The question of whether an agency has been granted authority to issue rules and regulations is a question of law and subject to de novo review. 5 U.S.C. Sec. 706(2)(C). See also Borlem S.A.--Empreedimentos Industriais v. United States, 913 F.2d 933, 937 (Fed.Cir.1990); Saratoga Savings and Loan Assoc. v. Federal Home Loan Bank Board, 879 F.2d 689, 691 (9th Cir.1989). Congressional delegation to the Forest Service is clearly present in the Organic Act of 1897, which authorizes the Secretary of Agriculture to "make such rules and regulations and establish such service as will insure the objects of [national forest] reservations, namely, to regulate their occupancy and use and to preserve the forests thereon from destruction." 16 U.S.C. Sec. 551. The National Forest Management Act of 1976 ("NFMA"), 16 U.S.C. Sec. 1600 et seq., further directs that the Forest Service develop land and resource management plans "for units of the National Forest System," in order to administer these units properly. 16 U.S.C. Sec. 1604(a). The statutory language could not be plainer. The Secretary may make rules and regulations to protect the national forests, and Congress's ability to so delegate necessarily derives from its own ability to make rules and regulations under the Property Clause.6 Of course, the Forest Service may only regulate pursuant to the Organic Act and NFMA in areas that Congress has specified, but such assignment is easily found in the language of the wilderness acts. In the MWA, which established the Sylvania Wilderness, Congress directed the Secretary of Agriculture to administer the wilderness "in accordance with the provisions of the Wilderness Act of 1964." Pub.L. No. 100-184, Sec. 5, 101 Stat. 1274, 1275-76 (1987). In the 1964 Act, Congress instructed the Forest Service along with other agencies to administer each designated wilderness with a view to "preserving the wilderness character of the area" and "for such other purposes for which it may have been established as also to preserve its wilderness character." 16 U.S.C. Sec. 1133(b). As noted earlier, the management prescriptions of Amendment No. 1 are indisputably designed to preserve the "wilderness character" of the designated areas, and thus there is a clear means-to-end fit between all of the pieces of the regulatory puzzle--between the authority to protect federal property under the Property Clause, the grant of regulatory authority under the Organic Act and NFMA, the directive to preserve "wilderness character" in the Wilderness Act, and the enhancement of wilderness character through Amendment No. 1's prohibition of sailboats, houseboats, and nonburnable food containers within the confines of the Sylvania Wilderness.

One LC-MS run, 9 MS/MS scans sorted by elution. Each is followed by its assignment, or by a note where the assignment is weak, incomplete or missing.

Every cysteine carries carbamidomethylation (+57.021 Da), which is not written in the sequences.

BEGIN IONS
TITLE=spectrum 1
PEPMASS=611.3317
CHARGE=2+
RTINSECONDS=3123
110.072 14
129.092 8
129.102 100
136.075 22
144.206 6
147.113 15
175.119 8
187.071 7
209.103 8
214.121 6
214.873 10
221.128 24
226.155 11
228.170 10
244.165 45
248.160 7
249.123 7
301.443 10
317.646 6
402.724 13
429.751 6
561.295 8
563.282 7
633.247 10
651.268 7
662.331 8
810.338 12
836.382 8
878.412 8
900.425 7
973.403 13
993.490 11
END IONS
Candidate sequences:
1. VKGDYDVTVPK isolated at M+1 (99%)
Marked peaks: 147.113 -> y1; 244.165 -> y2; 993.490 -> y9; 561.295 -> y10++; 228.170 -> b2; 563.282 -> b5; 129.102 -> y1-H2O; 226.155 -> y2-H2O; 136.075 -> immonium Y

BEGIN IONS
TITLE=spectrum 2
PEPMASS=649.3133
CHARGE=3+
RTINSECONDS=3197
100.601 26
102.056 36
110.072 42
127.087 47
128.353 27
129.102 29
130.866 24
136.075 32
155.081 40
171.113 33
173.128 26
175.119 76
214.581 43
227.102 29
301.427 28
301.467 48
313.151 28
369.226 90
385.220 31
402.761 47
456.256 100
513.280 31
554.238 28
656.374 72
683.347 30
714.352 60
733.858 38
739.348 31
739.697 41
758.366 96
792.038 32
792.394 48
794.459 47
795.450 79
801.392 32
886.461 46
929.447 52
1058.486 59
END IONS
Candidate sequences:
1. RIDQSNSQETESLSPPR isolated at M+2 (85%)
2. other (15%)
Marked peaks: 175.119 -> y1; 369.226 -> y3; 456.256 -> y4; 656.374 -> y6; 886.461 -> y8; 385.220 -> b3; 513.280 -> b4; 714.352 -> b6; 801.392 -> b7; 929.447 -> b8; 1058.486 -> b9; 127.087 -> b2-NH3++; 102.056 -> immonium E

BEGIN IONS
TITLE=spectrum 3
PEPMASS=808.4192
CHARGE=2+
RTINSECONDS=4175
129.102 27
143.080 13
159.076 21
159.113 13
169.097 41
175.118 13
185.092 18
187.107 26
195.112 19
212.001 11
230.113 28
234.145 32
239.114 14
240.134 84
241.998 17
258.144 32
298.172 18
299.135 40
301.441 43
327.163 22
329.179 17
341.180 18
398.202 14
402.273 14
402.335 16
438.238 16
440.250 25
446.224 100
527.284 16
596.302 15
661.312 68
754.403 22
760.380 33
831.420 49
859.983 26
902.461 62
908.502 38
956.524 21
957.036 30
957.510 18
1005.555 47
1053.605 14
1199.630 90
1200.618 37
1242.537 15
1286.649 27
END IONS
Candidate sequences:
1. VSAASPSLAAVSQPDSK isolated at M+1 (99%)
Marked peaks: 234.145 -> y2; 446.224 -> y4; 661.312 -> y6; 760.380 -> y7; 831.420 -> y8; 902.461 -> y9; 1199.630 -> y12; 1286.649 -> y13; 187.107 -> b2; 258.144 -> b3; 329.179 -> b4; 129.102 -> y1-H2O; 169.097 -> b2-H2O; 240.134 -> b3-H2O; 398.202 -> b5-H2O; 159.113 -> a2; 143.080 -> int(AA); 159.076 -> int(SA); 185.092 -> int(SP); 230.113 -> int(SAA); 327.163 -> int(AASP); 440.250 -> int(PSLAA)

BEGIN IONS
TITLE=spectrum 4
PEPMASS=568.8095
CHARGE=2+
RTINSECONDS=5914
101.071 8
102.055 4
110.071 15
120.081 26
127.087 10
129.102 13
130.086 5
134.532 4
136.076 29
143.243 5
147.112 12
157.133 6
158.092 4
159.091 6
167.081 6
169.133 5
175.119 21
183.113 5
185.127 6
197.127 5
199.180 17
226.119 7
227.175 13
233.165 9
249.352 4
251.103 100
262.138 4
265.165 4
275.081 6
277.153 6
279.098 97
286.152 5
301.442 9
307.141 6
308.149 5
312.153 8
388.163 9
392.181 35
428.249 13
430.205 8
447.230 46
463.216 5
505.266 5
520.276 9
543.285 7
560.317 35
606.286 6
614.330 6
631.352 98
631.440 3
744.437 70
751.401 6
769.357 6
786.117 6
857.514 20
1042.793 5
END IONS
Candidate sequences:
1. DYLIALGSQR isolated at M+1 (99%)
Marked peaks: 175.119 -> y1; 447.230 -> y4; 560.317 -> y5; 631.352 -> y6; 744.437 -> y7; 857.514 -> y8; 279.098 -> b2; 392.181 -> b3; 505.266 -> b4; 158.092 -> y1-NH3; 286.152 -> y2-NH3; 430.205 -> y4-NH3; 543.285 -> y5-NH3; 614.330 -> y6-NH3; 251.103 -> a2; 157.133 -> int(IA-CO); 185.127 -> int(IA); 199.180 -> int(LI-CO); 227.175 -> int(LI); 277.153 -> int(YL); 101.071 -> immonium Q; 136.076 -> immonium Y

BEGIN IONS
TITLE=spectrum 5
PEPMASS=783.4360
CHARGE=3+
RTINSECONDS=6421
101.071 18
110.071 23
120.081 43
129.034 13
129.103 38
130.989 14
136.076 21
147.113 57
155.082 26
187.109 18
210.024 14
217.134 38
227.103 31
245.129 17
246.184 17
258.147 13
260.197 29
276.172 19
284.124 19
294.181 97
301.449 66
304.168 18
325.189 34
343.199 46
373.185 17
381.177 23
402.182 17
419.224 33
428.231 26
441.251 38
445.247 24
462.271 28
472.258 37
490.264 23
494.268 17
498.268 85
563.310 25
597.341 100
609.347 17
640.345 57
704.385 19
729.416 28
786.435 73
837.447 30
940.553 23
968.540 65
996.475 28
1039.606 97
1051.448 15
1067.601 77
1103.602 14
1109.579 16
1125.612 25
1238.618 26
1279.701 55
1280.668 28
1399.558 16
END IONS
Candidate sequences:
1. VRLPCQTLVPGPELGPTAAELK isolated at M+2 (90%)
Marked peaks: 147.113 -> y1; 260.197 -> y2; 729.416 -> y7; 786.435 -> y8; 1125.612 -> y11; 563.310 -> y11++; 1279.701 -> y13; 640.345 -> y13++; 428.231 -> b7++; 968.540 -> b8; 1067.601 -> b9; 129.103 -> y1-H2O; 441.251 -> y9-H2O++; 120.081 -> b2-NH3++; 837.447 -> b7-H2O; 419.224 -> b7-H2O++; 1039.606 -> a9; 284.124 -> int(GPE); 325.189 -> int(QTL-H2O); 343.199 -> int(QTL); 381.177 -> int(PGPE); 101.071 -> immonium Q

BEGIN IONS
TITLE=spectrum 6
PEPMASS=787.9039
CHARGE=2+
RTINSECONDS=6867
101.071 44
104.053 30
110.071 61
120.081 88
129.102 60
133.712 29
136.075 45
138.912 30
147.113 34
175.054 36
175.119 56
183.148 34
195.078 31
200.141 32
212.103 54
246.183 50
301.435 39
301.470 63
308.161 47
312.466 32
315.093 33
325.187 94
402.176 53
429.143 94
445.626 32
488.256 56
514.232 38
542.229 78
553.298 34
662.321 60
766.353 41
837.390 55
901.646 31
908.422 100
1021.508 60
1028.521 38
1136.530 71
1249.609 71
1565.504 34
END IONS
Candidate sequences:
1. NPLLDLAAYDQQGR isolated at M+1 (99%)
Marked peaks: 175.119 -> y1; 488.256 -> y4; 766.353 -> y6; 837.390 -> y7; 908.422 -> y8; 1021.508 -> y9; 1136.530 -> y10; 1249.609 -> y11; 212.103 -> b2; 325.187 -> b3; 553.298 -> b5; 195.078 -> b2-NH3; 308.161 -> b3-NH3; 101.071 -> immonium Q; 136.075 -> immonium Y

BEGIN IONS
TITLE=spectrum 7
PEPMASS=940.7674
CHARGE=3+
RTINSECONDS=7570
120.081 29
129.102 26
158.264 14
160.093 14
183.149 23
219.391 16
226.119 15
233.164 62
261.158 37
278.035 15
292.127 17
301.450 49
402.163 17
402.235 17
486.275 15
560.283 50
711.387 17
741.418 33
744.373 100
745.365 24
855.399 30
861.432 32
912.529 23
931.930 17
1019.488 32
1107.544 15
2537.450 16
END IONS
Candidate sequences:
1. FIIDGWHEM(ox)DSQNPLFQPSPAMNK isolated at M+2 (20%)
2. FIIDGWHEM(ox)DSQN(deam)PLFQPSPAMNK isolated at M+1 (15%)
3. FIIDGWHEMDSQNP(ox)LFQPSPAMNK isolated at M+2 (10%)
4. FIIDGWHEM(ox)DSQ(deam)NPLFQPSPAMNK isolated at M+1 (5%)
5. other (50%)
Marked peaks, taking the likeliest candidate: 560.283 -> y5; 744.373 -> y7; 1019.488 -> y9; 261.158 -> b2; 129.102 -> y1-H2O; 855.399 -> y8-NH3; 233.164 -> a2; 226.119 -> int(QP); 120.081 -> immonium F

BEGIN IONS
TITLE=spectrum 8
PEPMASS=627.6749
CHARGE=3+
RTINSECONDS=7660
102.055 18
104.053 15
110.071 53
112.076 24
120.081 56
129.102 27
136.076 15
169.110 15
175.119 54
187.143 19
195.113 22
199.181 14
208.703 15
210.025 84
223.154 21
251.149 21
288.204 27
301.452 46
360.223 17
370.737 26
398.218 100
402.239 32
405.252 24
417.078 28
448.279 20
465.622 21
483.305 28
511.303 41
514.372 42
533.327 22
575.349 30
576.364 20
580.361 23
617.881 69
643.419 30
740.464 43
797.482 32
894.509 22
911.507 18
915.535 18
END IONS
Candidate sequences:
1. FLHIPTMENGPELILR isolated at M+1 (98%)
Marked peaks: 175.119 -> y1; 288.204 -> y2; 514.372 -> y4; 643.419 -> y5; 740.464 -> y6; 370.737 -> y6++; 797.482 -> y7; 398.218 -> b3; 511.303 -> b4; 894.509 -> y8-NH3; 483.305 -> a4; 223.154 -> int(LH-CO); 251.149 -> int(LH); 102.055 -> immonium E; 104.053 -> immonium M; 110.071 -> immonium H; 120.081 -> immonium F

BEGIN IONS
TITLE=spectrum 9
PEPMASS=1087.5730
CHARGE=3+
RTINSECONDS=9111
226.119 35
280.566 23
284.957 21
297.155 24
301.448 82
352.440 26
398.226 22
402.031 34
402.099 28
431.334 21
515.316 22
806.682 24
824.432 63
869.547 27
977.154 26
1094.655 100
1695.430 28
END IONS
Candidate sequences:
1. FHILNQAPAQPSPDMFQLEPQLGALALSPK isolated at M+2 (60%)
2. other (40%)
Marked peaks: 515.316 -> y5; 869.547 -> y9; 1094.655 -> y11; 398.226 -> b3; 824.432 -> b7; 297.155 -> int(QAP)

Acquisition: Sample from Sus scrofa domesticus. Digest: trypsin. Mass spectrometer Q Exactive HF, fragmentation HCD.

Plaintiffs claim that the Forest Service cannot regulate Crooked Lake pursuant to the Organic Act because the Wilderness Act provides that federal land may only be "designated as 'wilderness areas' " under the Wilderness Act itself or "a subsequent act," and the Organic Act is not a subsequent act. 16 U.S.C. Sec. 1131(a). This argument confuses "designation" or establishment of wilderness areas with simple management or regulation. The Sylvania Wilderness Area was designated by "a subsequent act"--the MWA--in 1987. This has nothing to do with the Forest Service's general regulatory powers, which it has possessed since its inception under the Organic Act. Under plaintiffs' theory, the Forest Service would have no regulatory authority over any of the national wilderness areas that the 1964 Act specifically instructs it to administer. There is no support for this theory.